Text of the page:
The Amos reading is a natural complement to the Gospel reading. The shepherd/prophet Amos is speaking to the rich and powerful of the land. They have the lion’s share of the earth's riches. At the same time they believe they are receiving special benefits from their relationship with God. Amos acknowledges Israel's unique place, but also claims this will be the very cause of its downfall, since Israel did not fulfill its special mission to be the elect. Previously (5:20), Amos had spoken of "the day of the Lord." The rich and comfortable looked forward to it as a moment of joy and final triumph promised by God. But Amos says that "day" will be a day of gloom – exactly because of the way the rich have behaved.
Notice the poetic images depicting the contrasting states of rich and poor: the rich have "beds of ivory" (vs. the usual straw pallets of the poor); the rich eat meat (while the poor rarely have it); the rich have time to compose songs – ironically compared to David's songs – (while the poor have no free time.) What the people saw as signs of political stability, Amos says is intolerable to God. His words drip with disgust. These very rich will be the first to go into exile; and unfortunately, the poor will suffer too. The preacher might make use of contemporary images to contrast the appeals of our society to comfort, bodily extravagances, "the good life", etc. and show how we are seduced by the images that appear on tv, the internet and movies that promote this extravagance. Meanwhile, the poor keep growing in number – the number of uninsured in our country has grown to 31.1 million. Careful, do not just get angry, or accusatory here. The reason for this prophet’s strong oracle is to awaken people from their false illusions about God and what we call "blessings." This reading is a wake up call and in that, continues to show God reaching out to us through a prophet of "doom and gloom."
The rich man in today’s parable didn’t do anything wrong. He broke no commandments as he daily passed poor Lazarus at his door. But he does fall under Amos’ condemnation of the "complacent in Zion." This man’s life was spent enjoying the benefits of his wealth; he wore the latest fashions and sat down to his gourmet meals – each day. All the while Lazarus was within reach, longing for the scraps from the table.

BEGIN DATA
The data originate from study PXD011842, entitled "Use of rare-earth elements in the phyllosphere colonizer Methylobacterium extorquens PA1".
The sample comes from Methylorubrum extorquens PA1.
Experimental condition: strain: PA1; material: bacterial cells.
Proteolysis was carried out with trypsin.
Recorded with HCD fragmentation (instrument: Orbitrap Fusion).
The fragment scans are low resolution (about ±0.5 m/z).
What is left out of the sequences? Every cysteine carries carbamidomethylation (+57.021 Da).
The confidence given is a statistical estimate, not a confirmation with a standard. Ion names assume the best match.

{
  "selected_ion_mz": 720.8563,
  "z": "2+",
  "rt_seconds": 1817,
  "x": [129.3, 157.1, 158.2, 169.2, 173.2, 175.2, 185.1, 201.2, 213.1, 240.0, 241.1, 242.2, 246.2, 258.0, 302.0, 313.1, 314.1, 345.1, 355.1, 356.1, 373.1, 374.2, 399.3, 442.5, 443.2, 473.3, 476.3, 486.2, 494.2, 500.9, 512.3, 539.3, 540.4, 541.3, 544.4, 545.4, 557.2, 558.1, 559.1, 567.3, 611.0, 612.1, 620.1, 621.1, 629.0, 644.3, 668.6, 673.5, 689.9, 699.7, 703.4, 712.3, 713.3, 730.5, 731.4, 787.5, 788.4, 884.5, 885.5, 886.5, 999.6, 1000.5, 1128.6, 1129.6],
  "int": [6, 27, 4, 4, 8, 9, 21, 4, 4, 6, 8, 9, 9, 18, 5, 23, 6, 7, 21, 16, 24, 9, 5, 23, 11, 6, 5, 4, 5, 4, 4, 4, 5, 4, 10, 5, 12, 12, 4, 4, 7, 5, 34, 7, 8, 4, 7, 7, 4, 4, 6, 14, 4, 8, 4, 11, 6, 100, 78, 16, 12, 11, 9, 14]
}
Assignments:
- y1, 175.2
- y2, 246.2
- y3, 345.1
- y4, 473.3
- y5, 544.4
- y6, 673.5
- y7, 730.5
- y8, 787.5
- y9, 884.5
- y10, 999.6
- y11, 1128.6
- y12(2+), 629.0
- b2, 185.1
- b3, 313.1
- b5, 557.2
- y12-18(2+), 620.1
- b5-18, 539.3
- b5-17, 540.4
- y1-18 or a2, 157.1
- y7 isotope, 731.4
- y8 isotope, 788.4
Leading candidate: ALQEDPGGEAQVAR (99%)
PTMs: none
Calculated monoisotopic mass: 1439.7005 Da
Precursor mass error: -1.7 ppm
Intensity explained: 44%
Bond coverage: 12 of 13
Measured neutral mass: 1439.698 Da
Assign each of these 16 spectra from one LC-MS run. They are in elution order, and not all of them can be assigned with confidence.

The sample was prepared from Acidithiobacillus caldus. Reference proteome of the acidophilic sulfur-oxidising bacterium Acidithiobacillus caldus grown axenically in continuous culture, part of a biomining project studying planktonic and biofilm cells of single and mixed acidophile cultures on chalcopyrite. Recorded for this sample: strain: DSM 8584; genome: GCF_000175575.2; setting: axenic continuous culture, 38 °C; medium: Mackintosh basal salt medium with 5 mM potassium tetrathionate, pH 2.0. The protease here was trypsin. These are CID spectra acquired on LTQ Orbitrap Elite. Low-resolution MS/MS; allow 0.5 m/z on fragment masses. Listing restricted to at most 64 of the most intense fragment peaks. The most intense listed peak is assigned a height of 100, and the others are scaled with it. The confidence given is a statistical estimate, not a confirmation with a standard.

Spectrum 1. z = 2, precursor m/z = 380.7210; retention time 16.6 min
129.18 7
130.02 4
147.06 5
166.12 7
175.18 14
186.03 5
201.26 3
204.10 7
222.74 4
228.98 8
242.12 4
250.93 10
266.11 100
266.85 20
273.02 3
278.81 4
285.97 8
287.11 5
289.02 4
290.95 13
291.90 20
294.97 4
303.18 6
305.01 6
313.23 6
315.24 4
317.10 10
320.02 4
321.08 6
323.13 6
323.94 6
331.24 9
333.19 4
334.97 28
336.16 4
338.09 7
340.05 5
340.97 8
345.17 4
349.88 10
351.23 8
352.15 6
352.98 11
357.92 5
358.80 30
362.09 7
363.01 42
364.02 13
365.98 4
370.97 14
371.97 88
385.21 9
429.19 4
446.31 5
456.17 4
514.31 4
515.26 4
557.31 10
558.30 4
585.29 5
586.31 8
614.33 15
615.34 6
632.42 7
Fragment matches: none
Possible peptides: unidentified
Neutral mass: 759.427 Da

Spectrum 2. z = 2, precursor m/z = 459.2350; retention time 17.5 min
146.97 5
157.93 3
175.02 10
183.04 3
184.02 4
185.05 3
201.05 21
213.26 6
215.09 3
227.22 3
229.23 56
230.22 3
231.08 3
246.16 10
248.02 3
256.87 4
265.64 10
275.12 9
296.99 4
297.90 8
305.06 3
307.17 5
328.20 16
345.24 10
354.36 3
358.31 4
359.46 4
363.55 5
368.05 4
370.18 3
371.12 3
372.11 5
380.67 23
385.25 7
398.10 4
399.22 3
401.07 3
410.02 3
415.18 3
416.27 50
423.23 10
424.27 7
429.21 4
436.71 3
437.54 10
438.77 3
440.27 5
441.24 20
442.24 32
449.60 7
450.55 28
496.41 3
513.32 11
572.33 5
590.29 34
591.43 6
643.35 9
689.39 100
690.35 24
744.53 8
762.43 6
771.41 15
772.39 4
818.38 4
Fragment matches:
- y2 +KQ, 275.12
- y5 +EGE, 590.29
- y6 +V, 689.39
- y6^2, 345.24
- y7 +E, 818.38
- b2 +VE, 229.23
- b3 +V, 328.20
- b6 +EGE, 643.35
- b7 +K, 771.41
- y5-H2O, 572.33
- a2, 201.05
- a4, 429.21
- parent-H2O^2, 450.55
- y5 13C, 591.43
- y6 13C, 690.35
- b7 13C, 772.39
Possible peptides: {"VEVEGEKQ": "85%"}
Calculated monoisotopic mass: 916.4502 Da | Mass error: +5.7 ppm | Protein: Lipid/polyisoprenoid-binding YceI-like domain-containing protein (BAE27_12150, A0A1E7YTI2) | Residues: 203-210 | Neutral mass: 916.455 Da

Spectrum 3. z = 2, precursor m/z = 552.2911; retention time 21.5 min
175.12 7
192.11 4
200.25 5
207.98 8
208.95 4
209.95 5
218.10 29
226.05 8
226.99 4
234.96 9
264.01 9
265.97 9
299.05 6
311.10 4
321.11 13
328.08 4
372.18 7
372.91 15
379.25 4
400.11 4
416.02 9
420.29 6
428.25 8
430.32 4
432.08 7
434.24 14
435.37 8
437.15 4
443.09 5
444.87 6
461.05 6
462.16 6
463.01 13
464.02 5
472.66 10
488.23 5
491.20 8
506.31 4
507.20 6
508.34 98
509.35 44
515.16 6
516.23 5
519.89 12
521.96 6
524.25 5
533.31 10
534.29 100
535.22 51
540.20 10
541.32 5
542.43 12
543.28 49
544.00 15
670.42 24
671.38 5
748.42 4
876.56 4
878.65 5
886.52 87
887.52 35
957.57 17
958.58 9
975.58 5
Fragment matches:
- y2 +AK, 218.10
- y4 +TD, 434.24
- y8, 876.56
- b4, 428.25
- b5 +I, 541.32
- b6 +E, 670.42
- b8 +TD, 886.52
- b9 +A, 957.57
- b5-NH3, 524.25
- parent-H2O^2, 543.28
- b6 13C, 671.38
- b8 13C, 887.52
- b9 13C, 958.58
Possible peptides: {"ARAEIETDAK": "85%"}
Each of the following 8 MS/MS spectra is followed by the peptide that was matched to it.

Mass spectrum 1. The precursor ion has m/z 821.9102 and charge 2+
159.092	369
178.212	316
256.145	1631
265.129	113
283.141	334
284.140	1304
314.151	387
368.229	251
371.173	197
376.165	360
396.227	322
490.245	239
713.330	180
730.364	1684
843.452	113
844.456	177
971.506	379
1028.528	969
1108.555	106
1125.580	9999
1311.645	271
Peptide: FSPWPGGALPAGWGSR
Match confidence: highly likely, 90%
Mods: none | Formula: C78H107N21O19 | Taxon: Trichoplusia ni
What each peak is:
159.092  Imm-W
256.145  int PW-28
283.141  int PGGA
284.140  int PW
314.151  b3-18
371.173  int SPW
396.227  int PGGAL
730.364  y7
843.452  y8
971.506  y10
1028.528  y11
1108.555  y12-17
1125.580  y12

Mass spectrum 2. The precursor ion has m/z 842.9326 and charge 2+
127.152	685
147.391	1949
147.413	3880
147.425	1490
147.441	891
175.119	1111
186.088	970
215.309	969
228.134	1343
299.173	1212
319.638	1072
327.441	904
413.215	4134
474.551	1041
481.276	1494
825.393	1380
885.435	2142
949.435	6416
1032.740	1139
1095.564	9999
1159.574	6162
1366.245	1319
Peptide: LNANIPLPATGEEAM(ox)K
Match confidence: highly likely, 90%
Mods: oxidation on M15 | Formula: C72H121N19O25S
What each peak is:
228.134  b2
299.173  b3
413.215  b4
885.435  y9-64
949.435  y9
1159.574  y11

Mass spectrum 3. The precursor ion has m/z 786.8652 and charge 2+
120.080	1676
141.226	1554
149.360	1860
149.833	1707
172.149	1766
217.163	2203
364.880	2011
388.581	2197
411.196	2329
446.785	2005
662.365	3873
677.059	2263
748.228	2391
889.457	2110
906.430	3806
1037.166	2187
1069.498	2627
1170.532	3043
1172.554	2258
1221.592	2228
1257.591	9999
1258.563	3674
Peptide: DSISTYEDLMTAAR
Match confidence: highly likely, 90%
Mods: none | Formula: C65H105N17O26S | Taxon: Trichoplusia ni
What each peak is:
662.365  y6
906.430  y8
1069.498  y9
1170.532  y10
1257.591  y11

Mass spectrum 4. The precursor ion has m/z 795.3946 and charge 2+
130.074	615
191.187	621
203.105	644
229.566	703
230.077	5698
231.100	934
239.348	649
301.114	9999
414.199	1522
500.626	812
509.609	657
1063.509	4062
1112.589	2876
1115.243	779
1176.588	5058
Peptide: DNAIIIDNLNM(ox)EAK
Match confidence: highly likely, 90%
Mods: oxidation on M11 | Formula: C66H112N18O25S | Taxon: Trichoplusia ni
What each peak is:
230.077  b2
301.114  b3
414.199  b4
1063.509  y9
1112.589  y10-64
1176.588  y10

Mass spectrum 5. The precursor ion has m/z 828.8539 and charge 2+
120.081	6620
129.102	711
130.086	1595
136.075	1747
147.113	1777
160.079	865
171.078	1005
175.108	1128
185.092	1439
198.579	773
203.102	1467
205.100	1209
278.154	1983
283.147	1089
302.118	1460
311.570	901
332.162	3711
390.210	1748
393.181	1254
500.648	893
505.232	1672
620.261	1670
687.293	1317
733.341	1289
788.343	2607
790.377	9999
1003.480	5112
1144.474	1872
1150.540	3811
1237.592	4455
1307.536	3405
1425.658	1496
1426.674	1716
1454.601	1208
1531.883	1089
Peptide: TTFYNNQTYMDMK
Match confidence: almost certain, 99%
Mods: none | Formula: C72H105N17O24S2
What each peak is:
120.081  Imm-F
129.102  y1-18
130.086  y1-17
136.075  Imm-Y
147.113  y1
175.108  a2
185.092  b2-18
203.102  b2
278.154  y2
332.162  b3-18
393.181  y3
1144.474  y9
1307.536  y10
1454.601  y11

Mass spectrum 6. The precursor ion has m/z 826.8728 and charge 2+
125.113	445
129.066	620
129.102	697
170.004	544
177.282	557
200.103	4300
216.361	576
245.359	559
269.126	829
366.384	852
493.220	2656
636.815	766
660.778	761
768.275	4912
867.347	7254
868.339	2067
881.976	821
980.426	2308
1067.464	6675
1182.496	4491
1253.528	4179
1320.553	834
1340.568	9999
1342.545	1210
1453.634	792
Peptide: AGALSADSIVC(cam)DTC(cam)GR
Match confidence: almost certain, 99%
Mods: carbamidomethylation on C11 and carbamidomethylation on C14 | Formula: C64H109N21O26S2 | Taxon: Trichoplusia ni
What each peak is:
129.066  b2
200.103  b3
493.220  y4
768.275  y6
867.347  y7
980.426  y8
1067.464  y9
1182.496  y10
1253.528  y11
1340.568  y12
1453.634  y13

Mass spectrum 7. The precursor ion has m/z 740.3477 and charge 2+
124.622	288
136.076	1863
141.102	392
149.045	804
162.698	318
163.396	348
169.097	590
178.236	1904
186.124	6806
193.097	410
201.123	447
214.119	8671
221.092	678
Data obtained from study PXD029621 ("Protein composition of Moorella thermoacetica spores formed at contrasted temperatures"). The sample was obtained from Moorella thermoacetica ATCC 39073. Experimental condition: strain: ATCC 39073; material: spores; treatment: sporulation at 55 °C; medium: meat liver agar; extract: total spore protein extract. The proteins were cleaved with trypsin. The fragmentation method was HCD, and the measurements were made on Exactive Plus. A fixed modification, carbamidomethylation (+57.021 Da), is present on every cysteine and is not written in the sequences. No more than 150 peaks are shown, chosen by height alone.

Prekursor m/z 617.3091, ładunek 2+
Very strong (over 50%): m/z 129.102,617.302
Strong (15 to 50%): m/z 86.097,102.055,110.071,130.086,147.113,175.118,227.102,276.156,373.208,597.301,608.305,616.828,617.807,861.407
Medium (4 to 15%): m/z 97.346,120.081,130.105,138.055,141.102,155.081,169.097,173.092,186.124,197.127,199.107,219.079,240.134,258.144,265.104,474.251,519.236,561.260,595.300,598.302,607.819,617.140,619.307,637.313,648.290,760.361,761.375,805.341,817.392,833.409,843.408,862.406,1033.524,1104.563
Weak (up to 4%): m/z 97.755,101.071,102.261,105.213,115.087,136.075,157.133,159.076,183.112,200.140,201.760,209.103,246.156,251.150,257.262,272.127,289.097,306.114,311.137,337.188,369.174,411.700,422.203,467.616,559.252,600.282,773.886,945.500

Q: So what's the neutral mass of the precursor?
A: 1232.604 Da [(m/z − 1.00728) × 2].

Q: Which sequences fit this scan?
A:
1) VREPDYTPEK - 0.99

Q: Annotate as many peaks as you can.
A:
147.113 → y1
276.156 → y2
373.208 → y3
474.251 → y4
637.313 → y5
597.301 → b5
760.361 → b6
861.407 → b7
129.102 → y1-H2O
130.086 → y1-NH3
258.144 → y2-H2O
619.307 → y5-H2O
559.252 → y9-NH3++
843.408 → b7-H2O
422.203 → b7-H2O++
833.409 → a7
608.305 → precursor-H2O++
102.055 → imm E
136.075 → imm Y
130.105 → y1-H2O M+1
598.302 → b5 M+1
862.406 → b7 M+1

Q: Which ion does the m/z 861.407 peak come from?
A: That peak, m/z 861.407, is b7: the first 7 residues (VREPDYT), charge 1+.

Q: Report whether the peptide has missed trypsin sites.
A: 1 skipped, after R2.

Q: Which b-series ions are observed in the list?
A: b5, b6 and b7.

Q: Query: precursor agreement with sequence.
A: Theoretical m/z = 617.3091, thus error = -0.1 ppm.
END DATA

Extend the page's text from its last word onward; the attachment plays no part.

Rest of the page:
Last week’s gospel ended with Jesus’ instruction that we can’t serve two masters, God and mammon (wealth). Indecision over our priorities and inaction about our choices are not an option. If we don’t use what we have wisely and with these scriptures in mind, we fall under Amos’ indictment against our complacency. After last week’s passage, a few verses are skipped (14-18) as today we pick up the Lucan sequence. In the intermediate verses, omitted today, we learn that the Pharisees, "who were avaricious" (v. 14), mocked Jesus. So, he directs today’s parableat them. It continues the theme of chapter 16: the dangers of wealth in its various forms. Earlier in this gospel, Jesus told us that the poor are blessed (6:20) and the rich will receive their woes (6:24). Believers must take to heart Luke’s strong suspicions and reservations about wealth and the concern he shows in his gospel for the poor.
The poor are born, live and die in anonymity. Manufacturers of tombstones and monuments for cemeteries have a sales pitch that says, "Remember your loved ones for the ages." If you can afford it. No one inscribes the names of the innumerable poor of the ages on any granite markers. They die and are forgotten. However, through this parable Luke is saying, "There! The ages will not forget this man." Luke has done an unusual thing. He has named the insignificant poor one." He implies that all the wealth, recognition and esteem of others are merely temporary: in effect, they have no lasting value. So, why hoard them and risk being forgotten with them? We are invited to reflect upon what and whom we have pinned our hopes. Lasting or fading?
Once again, through this parable, Jesus has taken the side of the poor and vulnerable. Luke has shown that Jesus was of lowly birth. For example, his parents offered the sacrifice of the poor when he was presented in the temple. Those following Jesus on his journey to Jerusalem, are learning that having material possessions should cause a disciple to be cautious. We learn that while possessions are not evil in themselves, they are dangerous and must be handled wisely. The rich man takes no such careful scrutiny of what he has and how he uses it. His wealth is only for himself.